How a Publicis Acquisition of Interpublic Could Create a $100M Windfall

Last Updated Nov 22, 2010 6:52 PM EST

Publicis (PUB) CEO Maurice Levy recently declined to deny -- again -- that he would consider acquiring the U.S. ad agency holding company Interpublic (IPG). Such a deal, which has long been the subject of speculation, would create a behemoth almost equal in size to WPP (WPPGY), the British colossus that brings in $3.49 billion a quarter in revenues:
"As Michael Roth [the chief executive of Interpublic] put it in an interview, 'There is some logic in such a merger,' " [Levy] says. "For the time being I don't want to take my eyes off the ball. We have a strategy that is quite clear. To make a huge change in the strategy, there has to be some good reason. But I have always considered that it is my duty as chief executive to look at all opportunities."
The main problem with "InterPublicis" is the client conflicts. It would place major accounts from archrival clients such as Procter & Gamble (PG) and Unilever (UL) under the same ad agency roof.

But another interesting hitch for anyone seeking to acquire IPG would be what to do with roughly $100 million in liabilities sitting on IPG's books from a 2004 accounting scandal, which the company has yet to settle with its clients. In Q3 2010 IPG reported $96.4 million still on its books from the infamous "2004 restatement," when the agency was forced by the SEC to admit it had been booking volume discount credits from media vendors as revenue when in fact the ad airtime credits belonged to the clients whose money had earned them. That $96.4 million liability is down only $10 few million from the year before.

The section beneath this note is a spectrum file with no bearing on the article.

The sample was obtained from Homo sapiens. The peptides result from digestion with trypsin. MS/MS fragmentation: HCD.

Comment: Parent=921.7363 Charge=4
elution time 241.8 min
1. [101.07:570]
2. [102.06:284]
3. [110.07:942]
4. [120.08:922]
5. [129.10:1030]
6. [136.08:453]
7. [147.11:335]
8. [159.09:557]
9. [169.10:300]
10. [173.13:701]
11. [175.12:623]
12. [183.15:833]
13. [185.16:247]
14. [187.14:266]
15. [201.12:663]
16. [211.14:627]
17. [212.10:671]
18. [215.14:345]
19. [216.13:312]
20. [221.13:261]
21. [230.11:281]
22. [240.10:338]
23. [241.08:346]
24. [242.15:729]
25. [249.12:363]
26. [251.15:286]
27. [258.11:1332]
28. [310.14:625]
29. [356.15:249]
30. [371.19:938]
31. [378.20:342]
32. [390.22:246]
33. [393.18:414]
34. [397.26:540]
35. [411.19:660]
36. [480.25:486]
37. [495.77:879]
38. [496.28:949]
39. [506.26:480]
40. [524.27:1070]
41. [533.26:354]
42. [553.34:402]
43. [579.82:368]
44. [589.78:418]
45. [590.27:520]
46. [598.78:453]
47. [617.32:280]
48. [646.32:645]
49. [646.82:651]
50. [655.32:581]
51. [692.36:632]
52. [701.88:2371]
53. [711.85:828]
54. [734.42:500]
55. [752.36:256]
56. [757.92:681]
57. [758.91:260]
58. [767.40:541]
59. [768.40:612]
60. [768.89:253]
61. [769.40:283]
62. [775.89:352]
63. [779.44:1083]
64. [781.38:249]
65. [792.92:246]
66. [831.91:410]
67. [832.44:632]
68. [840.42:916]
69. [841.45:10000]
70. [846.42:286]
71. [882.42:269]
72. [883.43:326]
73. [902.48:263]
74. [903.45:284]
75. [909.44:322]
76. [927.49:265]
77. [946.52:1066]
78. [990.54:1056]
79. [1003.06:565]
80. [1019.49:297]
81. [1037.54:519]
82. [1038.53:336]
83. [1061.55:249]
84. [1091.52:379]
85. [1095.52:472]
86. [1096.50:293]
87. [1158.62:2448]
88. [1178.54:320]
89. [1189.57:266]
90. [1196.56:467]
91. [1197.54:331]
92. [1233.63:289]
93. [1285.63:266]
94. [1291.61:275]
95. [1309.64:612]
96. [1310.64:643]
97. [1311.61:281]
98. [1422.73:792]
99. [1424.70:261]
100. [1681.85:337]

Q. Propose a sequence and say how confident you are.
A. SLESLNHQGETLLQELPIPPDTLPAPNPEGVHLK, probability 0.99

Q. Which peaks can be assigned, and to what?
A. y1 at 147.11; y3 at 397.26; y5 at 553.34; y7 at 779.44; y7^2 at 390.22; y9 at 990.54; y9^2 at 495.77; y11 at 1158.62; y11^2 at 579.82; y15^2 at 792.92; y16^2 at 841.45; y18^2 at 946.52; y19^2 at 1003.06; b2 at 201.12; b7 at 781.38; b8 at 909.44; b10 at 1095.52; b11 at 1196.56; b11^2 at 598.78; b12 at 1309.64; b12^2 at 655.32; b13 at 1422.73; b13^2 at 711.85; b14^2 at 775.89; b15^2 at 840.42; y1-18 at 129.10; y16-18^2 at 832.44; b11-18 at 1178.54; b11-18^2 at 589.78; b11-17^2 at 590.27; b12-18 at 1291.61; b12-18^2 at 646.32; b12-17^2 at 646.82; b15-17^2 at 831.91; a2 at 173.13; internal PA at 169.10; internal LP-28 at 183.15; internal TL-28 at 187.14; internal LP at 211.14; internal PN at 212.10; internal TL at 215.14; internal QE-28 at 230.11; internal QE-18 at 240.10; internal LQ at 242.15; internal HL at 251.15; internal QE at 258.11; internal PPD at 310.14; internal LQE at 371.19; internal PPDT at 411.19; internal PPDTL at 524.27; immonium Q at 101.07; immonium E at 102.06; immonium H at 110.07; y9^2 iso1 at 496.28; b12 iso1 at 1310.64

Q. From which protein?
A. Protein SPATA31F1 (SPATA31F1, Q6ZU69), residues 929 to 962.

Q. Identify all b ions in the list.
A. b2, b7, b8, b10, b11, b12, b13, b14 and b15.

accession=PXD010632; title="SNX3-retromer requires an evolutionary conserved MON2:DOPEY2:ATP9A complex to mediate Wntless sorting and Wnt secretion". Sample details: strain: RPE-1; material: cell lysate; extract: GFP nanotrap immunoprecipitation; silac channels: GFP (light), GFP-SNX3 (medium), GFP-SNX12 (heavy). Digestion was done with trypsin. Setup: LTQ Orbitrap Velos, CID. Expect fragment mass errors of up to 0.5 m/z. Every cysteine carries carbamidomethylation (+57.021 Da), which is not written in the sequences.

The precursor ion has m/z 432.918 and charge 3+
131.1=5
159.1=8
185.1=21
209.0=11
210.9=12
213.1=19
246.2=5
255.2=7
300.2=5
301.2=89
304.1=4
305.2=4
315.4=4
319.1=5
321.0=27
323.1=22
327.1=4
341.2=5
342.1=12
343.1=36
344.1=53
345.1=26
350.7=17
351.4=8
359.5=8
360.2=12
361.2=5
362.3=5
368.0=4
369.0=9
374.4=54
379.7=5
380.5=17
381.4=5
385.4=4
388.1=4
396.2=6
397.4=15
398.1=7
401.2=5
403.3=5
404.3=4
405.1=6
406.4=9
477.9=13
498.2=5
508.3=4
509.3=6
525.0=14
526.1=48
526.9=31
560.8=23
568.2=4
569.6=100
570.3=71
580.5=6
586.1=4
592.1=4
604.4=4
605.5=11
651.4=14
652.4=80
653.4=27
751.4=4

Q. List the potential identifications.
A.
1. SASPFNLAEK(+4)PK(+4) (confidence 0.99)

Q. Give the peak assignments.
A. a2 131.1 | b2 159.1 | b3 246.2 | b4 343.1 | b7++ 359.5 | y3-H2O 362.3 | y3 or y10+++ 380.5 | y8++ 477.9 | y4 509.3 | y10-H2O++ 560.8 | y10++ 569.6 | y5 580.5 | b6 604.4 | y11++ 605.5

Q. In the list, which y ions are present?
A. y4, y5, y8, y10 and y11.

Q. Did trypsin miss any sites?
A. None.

$100 million: Liability or windfall?
If you assume that IPG is negotiating with clients to pay back the money, then those are liabilities that would make IPG about $100 million more expensive to buy -- not an insurmountable sum in the scheme of things.

An alternative scenario is this: The credit liabilities are now so old they may be owed to companies which no longer exist, or -- as IPG notes itself -- the statute of limitations on some contractual requirements may pass. That would mean IPG could end up keeping the money, giving a windfall of $100 million to any acquirer.

Within a year of the 2004 restatement, as IPG went back through its books looking for money it had failed to give to its clients, IPG added up the total amount owed to $284.8 million. That was the highest carrying balance of the credits, after an unknown amount of credit had been passed back to clients in 2004/2005.

Since then, however, IPG has been slow to settle its debts, writing down increasingly small sums each year. I say "writing down," but in fact IPG reserves the right to write them up as well. On page 42 of its 2009 annual report, IPG said that the credits were handled as "other income or expense" depending on settlements with individual clients. It's been more than six years since the restatements began. How long could all those statutes of limitations possibly last?

My point is this: Anyone looking to acquire IPG might want to look closely at the age and contractual detail on those liabilities. They might just turn out to contain a $100 million piggy bank.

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Image by Flickr user happyeclair, CC.